PC: Yeah, I guess I was about six, and I think it was my sister who said that I had an intense devotion to rock ‘n roll. We had all these singles at the house: Elvis, Chuck Berry, the Everly Brothers. So I really loved that, and then a few years later I got really into the Kingston Trio; they were really big, with Tom Dooley. I was just a little kid, man. My mother bought me a copy when we were shopping, she got these stamps you get for buying groceries, and you got a free record. And then I guess… I wrote my first song in about ’65 when I was 11; it was right around then when I got really serious about it. I’m from Buffalo where everyone wants to play football, but I got real serious when I was about 14, I had a band and we were working around town. I was playing firehouses, dances, youth centers, high school dances, solo at coffee houses, church basements. You’d just pick out what kind of gigs you could. I did that for a couple of years, one band got pretty popular, and then I joined up with some older guys up in Buffalo who were playing blues. They were in their mid-20s, and I learned a lot from those people. I was also doing a solo thing all along, and then I grabbed the guitar and went to California when I was 18, y’know? I left home at the end of my 15th year and moved in with a bunch of musicians.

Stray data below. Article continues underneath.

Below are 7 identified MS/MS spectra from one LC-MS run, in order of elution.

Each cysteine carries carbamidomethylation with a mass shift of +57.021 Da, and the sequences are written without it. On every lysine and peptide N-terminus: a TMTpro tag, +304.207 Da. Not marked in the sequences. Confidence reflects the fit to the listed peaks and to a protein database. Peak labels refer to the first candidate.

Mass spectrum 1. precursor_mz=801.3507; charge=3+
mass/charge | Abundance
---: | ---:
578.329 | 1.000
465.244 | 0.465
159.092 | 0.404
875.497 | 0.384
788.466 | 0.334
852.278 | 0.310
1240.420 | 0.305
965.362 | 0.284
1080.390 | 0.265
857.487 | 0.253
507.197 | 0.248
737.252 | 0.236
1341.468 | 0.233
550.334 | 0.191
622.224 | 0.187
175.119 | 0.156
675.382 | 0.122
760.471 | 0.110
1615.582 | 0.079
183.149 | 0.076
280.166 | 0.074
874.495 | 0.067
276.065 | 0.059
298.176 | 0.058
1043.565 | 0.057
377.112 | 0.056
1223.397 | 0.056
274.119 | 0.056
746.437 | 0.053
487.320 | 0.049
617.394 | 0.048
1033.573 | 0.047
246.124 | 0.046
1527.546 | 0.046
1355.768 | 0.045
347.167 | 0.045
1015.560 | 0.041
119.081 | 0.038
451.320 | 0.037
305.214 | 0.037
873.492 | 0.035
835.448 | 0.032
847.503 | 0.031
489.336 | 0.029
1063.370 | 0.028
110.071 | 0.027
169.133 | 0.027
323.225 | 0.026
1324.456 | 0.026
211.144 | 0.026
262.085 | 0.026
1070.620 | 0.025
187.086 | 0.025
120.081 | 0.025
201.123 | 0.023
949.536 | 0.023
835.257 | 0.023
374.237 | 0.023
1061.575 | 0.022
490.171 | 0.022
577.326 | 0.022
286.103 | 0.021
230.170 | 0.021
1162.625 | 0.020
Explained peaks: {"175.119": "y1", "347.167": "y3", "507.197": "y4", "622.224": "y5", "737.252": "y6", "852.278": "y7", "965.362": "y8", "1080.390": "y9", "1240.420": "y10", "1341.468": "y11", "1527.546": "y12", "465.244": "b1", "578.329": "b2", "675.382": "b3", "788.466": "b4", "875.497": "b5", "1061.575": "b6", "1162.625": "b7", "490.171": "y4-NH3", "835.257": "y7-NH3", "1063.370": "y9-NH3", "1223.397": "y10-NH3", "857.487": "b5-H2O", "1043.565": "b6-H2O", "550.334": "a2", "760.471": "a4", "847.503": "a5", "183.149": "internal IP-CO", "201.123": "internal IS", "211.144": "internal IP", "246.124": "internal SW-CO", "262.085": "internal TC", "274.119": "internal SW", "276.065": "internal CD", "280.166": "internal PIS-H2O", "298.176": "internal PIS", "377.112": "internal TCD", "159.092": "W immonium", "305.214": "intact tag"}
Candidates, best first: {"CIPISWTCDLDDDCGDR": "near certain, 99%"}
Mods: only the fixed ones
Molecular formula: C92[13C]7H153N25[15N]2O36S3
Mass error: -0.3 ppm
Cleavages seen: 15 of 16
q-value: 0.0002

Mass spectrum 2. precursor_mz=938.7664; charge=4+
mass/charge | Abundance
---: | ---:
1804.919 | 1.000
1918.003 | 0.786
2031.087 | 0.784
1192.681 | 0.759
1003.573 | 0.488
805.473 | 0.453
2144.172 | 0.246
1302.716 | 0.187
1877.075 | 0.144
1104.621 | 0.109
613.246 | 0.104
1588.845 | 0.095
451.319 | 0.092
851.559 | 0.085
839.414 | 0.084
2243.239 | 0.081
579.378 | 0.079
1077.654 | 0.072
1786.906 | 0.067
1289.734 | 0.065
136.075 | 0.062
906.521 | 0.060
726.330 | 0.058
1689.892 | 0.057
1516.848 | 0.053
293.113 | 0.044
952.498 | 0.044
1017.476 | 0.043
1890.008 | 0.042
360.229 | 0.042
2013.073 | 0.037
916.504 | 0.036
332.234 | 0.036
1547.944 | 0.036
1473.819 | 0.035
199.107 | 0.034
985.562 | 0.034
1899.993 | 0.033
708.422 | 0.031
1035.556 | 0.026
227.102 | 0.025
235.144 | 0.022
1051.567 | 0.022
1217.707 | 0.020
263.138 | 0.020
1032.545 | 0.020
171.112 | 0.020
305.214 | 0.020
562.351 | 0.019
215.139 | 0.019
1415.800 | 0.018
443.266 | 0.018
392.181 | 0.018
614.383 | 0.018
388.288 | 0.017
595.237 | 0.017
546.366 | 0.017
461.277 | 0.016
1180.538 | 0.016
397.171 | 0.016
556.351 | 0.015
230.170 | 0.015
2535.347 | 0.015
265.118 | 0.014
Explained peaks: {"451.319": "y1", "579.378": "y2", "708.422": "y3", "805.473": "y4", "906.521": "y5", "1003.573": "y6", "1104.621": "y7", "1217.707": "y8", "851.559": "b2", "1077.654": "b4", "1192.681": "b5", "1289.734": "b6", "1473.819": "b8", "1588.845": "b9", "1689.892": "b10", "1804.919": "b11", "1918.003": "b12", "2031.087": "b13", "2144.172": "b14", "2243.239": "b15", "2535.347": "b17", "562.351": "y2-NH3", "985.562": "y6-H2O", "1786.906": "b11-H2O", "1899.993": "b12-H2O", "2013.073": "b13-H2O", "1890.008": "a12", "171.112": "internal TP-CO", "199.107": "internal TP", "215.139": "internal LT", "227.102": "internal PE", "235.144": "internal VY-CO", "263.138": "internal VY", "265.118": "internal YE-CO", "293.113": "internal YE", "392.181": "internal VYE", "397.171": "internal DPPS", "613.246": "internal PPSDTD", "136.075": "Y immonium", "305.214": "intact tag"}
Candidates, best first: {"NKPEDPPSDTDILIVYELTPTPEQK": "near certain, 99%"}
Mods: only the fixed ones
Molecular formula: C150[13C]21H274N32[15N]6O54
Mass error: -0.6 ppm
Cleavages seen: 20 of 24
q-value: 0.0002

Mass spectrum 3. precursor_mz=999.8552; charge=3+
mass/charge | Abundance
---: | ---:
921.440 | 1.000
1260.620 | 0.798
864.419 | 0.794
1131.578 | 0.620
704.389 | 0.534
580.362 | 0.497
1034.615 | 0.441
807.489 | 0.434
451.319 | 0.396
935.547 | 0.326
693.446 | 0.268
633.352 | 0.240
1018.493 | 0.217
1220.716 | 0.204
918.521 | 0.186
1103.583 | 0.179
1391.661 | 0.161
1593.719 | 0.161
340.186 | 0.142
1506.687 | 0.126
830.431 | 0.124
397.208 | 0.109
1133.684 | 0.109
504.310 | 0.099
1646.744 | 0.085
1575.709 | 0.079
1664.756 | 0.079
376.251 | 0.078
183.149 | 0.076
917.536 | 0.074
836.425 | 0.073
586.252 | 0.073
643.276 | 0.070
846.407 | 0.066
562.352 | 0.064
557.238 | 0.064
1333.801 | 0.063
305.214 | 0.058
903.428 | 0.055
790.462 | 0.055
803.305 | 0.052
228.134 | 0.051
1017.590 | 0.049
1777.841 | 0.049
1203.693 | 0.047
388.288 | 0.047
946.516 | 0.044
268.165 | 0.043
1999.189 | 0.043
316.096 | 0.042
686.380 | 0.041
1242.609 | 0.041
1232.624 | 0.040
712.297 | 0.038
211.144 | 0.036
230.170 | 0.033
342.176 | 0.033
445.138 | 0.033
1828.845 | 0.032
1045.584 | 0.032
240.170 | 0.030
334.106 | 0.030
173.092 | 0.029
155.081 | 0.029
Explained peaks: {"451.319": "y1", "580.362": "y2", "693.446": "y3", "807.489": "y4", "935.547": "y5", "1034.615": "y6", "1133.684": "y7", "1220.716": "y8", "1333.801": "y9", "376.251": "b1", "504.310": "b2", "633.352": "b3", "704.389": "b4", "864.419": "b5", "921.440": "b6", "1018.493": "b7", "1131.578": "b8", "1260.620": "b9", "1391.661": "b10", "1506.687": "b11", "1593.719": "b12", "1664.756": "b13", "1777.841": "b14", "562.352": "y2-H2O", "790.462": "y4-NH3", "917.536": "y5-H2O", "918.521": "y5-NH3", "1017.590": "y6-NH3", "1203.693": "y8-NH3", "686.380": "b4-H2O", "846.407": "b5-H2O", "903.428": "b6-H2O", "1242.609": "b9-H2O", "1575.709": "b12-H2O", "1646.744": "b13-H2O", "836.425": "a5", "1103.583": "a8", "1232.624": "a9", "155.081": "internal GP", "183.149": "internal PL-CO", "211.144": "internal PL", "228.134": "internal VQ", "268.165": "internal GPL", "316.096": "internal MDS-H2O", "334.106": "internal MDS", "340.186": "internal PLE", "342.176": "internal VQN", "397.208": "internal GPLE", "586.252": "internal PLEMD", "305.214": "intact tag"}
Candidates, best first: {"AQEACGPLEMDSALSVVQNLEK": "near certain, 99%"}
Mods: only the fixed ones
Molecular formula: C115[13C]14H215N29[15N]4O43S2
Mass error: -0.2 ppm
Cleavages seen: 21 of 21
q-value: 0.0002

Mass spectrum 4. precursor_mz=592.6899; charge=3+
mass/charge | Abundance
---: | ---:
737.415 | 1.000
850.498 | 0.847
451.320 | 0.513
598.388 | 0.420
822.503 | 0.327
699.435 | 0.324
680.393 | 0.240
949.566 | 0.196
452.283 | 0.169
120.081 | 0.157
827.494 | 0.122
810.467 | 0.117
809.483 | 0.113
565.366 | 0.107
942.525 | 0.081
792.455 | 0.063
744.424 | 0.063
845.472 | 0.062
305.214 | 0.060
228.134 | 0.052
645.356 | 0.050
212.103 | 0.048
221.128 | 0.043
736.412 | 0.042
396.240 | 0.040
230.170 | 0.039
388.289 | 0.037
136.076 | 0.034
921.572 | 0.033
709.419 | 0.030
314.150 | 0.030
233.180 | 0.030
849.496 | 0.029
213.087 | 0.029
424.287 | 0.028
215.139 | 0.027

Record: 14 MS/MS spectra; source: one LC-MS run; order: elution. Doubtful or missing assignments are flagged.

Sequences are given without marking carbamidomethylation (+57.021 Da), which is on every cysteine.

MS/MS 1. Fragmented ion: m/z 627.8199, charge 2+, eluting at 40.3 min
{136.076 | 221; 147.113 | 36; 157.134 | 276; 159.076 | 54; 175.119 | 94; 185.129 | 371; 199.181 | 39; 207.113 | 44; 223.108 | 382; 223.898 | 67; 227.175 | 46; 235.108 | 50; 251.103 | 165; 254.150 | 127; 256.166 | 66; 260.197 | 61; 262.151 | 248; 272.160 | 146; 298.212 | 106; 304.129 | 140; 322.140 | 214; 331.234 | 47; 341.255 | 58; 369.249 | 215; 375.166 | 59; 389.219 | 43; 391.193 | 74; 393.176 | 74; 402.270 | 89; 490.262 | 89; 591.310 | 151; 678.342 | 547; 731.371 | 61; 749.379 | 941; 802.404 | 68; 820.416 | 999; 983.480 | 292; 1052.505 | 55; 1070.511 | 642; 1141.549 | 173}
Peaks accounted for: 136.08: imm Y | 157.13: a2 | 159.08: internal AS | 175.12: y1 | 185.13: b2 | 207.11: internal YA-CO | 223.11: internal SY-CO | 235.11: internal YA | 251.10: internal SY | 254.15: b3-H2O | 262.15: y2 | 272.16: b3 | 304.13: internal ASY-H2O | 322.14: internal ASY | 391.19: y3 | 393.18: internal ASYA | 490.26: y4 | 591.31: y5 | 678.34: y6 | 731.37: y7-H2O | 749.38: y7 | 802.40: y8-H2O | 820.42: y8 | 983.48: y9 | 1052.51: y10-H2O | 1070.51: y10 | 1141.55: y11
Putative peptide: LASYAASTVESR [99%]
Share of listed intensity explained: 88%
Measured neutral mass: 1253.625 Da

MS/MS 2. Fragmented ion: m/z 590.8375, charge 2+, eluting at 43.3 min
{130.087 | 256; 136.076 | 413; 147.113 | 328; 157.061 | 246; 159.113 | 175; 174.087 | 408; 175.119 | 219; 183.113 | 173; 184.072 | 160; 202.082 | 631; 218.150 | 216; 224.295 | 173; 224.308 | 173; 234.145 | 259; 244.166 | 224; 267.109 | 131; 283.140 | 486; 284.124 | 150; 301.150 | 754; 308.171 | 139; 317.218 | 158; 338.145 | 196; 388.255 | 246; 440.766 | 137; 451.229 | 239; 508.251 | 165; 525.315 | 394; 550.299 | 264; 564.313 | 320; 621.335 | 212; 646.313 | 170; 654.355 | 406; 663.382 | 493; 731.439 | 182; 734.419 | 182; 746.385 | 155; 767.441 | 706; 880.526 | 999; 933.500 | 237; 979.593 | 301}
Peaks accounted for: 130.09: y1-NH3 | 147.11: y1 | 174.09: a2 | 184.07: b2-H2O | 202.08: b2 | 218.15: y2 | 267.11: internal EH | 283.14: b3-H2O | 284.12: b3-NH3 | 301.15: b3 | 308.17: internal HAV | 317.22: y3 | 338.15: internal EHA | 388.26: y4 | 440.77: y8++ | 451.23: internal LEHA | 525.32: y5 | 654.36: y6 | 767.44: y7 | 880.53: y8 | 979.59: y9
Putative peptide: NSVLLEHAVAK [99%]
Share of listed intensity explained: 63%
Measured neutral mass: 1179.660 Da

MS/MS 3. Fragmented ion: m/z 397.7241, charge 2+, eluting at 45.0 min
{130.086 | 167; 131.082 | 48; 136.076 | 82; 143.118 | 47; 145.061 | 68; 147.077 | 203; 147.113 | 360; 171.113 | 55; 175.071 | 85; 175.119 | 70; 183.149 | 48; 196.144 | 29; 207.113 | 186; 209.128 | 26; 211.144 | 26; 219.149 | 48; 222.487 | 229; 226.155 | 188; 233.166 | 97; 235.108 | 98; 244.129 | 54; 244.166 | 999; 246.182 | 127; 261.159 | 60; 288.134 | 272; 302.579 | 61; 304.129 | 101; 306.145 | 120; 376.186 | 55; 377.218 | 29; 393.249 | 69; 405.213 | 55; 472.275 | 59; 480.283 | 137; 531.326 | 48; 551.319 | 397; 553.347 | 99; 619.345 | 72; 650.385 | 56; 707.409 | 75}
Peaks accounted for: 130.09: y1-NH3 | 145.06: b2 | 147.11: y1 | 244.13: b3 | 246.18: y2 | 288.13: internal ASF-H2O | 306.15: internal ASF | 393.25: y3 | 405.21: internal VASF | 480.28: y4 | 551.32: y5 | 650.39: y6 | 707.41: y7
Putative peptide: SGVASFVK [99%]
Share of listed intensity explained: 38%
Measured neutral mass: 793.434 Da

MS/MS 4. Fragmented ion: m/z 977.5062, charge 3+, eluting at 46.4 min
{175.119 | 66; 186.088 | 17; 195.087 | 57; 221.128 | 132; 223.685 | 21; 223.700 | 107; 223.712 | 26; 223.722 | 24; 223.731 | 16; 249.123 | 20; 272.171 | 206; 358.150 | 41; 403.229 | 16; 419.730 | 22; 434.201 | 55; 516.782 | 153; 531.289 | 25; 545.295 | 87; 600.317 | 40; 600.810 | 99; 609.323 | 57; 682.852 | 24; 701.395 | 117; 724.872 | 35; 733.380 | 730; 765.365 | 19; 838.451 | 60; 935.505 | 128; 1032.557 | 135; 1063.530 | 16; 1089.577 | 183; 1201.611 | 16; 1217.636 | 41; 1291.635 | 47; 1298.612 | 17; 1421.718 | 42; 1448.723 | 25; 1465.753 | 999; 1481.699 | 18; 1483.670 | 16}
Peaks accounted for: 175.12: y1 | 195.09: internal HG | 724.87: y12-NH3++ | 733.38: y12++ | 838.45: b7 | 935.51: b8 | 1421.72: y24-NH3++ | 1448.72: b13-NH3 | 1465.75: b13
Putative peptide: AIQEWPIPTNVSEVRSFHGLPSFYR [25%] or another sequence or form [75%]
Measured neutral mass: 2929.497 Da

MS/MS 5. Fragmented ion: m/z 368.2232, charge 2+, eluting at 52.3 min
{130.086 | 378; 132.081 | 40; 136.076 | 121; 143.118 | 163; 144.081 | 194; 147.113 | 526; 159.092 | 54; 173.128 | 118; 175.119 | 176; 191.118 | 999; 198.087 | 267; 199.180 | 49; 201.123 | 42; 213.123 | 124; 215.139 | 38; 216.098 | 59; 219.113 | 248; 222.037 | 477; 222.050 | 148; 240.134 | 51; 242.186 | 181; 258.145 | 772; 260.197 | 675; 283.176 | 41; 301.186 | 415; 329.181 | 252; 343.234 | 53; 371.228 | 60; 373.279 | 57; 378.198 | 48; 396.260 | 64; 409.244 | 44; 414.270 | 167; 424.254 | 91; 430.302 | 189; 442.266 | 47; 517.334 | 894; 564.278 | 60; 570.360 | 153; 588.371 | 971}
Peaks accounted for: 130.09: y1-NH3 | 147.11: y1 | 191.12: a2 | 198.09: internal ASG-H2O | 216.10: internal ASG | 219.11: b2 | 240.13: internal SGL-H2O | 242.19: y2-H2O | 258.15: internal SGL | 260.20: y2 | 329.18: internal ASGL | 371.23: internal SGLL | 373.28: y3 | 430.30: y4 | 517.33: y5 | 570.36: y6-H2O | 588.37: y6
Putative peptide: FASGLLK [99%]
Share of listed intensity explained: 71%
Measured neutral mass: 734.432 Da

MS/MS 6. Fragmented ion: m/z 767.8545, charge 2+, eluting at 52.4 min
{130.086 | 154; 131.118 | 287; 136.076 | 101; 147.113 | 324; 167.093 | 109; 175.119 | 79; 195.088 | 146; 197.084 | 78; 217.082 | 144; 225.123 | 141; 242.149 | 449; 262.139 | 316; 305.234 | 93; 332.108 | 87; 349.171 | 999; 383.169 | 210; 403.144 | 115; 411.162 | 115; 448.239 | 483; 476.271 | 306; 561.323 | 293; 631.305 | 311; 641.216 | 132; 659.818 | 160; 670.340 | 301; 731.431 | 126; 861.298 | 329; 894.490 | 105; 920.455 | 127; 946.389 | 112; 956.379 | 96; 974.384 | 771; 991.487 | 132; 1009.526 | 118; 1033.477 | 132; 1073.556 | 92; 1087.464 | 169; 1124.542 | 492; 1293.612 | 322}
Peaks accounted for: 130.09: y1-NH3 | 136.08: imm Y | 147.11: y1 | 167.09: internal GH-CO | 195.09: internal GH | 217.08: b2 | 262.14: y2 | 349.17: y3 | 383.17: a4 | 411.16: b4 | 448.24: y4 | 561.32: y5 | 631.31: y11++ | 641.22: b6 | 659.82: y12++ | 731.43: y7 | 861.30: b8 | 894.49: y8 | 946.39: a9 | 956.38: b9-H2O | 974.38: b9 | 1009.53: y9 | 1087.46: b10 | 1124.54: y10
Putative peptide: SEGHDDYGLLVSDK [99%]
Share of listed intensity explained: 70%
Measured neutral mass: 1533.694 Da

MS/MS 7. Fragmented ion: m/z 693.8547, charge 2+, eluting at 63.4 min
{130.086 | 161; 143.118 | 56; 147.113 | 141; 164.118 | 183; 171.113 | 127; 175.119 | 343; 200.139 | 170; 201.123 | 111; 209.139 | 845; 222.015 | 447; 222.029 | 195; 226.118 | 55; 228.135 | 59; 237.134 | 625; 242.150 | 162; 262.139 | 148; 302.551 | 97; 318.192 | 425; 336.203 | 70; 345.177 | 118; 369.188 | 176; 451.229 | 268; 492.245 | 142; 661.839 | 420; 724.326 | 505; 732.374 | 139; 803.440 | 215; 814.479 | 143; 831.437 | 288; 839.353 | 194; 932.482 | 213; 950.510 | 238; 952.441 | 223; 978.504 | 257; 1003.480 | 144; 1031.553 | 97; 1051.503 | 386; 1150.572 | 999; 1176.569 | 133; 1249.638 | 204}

EM: In the late 70s, you founded the Nerves with Paul Collins in San Francisco. Can you describe the scene back then?

PC: Actually, I moved there in ‘73, then the Nerves started at the end of ‘74, we started playing SF in ‘75, made our record in ‘76, and the on the very 1st day of ‘77 we moved to LA.

EM: I know, that was all during the growth of what we now call “punk rock.”

PC: Well, we were previous to punk rock. We weren’t really an outgrowth of the punk rock movement, and we were never really a punk band, but when punk rock arose, we felt sympathy with it, y’know? Because we were kind of in opposition to our peers in the music world, and we were very different, also playing very fast, so there was a punkish element, but we actually started in late ‘74, so it was that very first blast of rock ‘n roll from younger people, and that’s really what punk rock was, like a new generation of rock ‘n roll. But we were really before punk. I booked the first punk rock shows in LA. Do you know about that?